Never Mix the Mark

Protecting Whirlpool Corporation’s thousands of trademarks keeps Michel Marie Rose busy, especially when it comes to KitchenAid, a brand beloved by cooks and designers around the world for nearly a century

In the 1930s, Egmont Arens was hired to design a new, low-cost stand mixer for KitchenAid. With his extensive experience and a keen eye as former editor of Vanity Fair, Arens landed on a sleek, minimalist look with a rounded silhouette called the Model “K” in 1937. When Whirlpool Corporation acquired the KitchenAid brand in 1981, the stand mixer had remained largely unchanged, and now, nearly eighty years after Arens’s concept was first introduced, it has become recognized as an icon of American design. The KitchenAid mixer is currently featured in both the San Francisco Museum of Modern Art and on many kitchen counters across the United States and around the world.

Thanks to its cross-generational, cross-cultural appeal, the KitchenAid stand mixer is also one of the most fiercely protected trademarks owned by the Whirlpool Corporation. Between guarding it and all other corporate trademarks in nearly 200 jurisdictions around the world (and chasing infringements and counterfeits in many of them), Michel Marie Rose, chief trademark counsel, has a full plate.

“We have about seventy-five lawyers around the world, including a special senior council for KitchenAid,” says Rose, who worked as a trademark counsel specifically for the KitchenAid brand for ten years before taking on her current role in 2015.

Nothing is more exciting to dedicated trademark attorneys than rebranding, and true to form, Rose’s team has been busily enjoying Whirlpool’s process of a massive, global “refresh” of Whirlpool’s brand logo.

“We’ve kept the gold ring of promise that’s central to Whirlpool’s brand identity,” Rose says, adding that this multi-year project is taking place in all 180 countries where Whirlpool products are sold.

Protecting trademarks for a company with a scope the size of Whirlpool’s while managing a team that operates internationally, Rose holds herself to a high standard as a leader. She prioritizes communicating a clear vision and strategy to her team and colleagues, and making herself personally and readily available to them at all times.

“Whether it’s a question or a strategy idea, I always want to be available to my team,” she says. “I want to support their success, and I want my sixteen years of institutional knowledge to be of use to them.”

Part of this institutional knowledge that Rose brings is a global perspective and understanding of managing several trademarks.

“We must be careful to not make any decisions in one country that will adversely affect another. As our company grows, so too does our trademark portfolio, and with each acquisition, we can gain thousands of marks.”

But of all the marks, the shape of the KitchenAid stand mixer is a special one that requires an extra dose of vigilance. From cookie jars to tea towels to mugs, measuring spoons and even earrings, the iconic stand mixer shape illegally appears on an assortment of products around the world every year.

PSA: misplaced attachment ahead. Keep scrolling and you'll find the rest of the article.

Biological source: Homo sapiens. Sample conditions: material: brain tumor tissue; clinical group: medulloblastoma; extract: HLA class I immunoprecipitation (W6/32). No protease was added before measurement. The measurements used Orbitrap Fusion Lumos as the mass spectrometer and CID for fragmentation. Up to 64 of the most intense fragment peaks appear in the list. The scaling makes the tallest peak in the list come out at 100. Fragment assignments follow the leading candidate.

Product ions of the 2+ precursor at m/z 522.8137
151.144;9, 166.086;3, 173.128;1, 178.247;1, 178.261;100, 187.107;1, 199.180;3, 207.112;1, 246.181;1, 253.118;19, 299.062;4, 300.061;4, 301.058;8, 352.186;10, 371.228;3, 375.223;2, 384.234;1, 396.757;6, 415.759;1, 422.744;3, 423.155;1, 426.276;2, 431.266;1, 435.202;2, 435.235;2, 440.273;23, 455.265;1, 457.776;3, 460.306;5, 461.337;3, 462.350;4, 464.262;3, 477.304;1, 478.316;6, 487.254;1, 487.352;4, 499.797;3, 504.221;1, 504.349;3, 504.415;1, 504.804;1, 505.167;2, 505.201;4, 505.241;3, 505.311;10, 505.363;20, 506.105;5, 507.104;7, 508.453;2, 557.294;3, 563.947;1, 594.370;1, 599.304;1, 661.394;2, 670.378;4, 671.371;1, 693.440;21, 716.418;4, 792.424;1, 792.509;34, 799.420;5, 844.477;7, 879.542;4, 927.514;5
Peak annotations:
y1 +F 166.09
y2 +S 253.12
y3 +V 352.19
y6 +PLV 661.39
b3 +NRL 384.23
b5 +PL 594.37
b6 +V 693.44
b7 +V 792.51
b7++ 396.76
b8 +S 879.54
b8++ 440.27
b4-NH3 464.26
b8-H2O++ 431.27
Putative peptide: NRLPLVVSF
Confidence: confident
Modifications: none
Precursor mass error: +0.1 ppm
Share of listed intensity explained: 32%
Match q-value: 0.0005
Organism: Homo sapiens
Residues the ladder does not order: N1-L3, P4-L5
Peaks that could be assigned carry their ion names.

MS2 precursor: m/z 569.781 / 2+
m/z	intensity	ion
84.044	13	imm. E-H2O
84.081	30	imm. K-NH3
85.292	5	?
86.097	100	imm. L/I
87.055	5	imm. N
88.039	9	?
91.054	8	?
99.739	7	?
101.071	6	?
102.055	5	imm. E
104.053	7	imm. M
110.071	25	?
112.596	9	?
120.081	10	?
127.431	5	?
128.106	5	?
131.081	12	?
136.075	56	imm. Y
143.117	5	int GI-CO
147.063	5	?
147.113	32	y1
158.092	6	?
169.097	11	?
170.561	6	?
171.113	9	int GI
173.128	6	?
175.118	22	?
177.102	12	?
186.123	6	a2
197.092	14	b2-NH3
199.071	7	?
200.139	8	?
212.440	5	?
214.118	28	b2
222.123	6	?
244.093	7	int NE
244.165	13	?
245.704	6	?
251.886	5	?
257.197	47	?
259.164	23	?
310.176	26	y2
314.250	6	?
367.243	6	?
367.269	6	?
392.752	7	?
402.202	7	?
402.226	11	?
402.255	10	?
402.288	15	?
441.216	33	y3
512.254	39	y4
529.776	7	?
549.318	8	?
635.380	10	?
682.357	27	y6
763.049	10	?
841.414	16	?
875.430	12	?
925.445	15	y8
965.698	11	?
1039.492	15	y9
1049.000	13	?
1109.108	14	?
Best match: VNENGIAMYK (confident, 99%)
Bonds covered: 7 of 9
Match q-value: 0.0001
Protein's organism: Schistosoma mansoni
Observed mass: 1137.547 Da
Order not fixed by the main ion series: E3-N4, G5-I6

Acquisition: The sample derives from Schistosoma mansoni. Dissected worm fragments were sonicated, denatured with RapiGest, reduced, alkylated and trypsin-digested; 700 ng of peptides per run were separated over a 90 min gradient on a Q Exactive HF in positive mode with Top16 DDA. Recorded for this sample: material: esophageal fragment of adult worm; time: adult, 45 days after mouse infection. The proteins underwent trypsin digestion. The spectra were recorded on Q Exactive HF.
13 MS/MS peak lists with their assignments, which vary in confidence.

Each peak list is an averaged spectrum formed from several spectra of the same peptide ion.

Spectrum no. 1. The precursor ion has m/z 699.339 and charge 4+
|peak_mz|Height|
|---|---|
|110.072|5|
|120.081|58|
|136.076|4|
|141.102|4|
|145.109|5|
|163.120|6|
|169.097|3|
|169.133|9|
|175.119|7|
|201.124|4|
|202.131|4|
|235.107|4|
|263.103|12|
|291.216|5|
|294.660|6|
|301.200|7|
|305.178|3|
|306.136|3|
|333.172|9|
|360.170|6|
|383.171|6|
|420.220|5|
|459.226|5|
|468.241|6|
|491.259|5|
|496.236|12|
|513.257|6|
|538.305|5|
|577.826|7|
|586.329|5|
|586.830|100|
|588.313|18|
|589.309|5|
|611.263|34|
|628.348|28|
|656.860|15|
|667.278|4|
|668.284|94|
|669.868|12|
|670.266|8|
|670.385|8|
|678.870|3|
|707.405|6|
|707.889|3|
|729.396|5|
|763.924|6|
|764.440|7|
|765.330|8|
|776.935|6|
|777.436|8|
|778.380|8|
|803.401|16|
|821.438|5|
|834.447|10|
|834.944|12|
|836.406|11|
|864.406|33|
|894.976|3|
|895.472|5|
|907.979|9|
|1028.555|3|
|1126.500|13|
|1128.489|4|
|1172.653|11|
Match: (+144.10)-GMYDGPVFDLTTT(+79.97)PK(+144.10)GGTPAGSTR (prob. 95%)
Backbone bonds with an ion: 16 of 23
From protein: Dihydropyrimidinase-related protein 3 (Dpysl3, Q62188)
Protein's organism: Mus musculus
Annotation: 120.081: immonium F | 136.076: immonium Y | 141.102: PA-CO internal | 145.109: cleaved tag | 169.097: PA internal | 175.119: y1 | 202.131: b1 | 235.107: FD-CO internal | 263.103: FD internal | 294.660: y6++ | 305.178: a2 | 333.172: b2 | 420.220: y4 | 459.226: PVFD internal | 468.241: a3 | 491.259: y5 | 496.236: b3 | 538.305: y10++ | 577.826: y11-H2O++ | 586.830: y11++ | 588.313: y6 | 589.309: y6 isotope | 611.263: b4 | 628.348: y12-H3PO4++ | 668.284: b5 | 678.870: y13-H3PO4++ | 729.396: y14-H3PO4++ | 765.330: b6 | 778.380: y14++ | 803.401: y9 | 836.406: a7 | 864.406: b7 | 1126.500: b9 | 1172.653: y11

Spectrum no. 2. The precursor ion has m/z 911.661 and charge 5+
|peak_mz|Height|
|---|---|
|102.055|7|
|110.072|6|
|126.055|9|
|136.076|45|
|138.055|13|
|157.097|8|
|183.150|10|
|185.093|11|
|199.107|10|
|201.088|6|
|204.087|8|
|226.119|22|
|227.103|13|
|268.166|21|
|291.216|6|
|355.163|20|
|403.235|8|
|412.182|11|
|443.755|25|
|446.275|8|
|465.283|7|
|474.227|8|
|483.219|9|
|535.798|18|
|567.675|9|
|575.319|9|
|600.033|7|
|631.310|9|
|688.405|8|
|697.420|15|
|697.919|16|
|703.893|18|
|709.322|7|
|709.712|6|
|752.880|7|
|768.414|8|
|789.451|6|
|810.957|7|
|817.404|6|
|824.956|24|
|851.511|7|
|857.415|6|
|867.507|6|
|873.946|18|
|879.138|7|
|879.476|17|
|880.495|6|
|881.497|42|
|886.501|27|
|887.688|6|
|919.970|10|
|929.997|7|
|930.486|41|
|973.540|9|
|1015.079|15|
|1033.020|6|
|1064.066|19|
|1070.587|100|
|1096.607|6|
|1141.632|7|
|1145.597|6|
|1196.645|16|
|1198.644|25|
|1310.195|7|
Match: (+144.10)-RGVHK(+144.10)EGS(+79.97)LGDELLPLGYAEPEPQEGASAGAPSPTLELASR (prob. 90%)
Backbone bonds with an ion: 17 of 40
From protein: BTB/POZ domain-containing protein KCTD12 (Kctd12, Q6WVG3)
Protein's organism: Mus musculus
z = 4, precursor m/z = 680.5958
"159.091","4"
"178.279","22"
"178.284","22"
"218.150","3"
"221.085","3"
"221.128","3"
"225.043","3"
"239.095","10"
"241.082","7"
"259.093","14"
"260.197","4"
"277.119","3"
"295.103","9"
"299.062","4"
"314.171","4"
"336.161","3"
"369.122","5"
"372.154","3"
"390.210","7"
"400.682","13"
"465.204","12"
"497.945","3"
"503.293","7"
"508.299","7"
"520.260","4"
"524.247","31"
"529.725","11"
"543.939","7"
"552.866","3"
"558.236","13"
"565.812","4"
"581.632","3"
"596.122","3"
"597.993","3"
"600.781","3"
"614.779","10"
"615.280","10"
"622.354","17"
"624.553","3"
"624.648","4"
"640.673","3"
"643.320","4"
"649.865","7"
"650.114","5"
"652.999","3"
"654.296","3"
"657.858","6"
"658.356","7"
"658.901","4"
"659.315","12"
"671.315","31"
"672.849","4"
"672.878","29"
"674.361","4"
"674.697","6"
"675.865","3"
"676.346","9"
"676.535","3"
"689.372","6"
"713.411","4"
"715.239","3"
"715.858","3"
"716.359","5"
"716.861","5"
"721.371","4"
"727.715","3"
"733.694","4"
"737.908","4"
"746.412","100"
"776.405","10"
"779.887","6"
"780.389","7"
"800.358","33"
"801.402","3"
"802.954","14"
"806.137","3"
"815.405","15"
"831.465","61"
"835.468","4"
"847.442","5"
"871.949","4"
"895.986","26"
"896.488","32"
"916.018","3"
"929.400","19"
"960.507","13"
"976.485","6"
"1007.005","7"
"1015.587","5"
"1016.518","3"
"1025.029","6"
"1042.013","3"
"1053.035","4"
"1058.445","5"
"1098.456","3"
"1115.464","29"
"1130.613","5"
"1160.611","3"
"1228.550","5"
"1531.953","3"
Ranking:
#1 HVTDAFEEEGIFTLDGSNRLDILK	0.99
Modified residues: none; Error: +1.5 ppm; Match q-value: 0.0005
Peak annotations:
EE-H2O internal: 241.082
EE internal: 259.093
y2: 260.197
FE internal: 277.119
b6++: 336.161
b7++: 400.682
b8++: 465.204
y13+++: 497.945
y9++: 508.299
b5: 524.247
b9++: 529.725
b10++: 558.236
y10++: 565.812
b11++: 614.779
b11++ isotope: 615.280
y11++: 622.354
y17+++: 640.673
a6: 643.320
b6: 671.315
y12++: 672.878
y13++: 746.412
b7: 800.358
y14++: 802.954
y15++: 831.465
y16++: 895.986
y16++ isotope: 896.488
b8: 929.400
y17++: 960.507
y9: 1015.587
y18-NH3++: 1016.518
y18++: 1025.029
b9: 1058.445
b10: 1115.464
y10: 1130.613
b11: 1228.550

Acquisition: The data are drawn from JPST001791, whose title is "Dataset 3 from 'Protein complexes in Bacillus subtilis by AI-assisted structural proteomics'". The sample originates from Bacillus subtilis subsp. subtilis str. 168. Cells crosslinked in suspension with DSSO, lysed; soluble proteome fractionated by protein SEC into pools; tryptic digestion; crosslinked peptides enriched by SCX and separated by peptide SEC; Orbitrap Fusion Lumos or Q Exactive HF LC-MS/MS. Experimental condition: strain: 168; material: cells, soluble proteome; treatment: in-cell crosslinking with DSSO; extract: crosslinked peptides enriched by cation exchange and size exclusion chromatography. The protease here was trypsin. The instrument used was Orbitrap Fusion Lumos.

“Candle toppers, charms, dollhouse miniatures, fabric—it’s an exhaustive list,” Rose says. “But that shape is owned by us and is not available for public use.” As a result, the trademark team spends a great deal of time asking manufacturers to remove infringing products, and all KitchenAid employees are constantly on the lookout to protect the design. “Employees call from around the world. We have stand mixer cases going on at all times,” she says.

For the first time in many years, KitchenAid recently added a new member to the stand mixer family. The KitchenAid Artisan Mini Mixer is about 20 percent smaller than the classic mixer and has been specially designed for small-batch projects and kitchens with limited space. Despite its more portable size, the mini still provides the same power and durability that KitchenAid has become known for, as well as compatibility with attachments such as Rose’s favorite, the Spiralizer. “My KitchenAid mixer is a gorgeous cobalt blue,” Rose says. “I use it a lot, especially the Spiralizer during the summer to make zucchini pasta and other dishes with all those fresh, seasonal vegetables.”

The timelessness of the KitchenAid Stand Mixer design, the breadth of the Whirlpool trademark portfolio, the talent of her team, and the dedication of the whole corporate staff are all reasons why Rose considers her position at Whirlpool to be a high point in her career. Even more than professional appreciation and success, however, Rose connects with the passion for the KitchenAid brand that so many customers have passed on for generations.

“It’s something about the design, the curves, the shape of the head,” Rose says. “The usability and durability—these mixers were made to stand the test of time.”

And they certainly have, as proven by the kitchen appliance’s exquisite design being preserved in the Julia Child exhibit at the Smithsonian. But the stand mixer is also much more than that. For many home cooks around the world, it’s been established as a centerpiece of family memories for nearly a century, transcending cultural differences by feeding a basic human desire to care for one’s friends and family. It’s a tangible symbol of bonding that belongs in their working kitchen, a representation of the love between families when they use it together.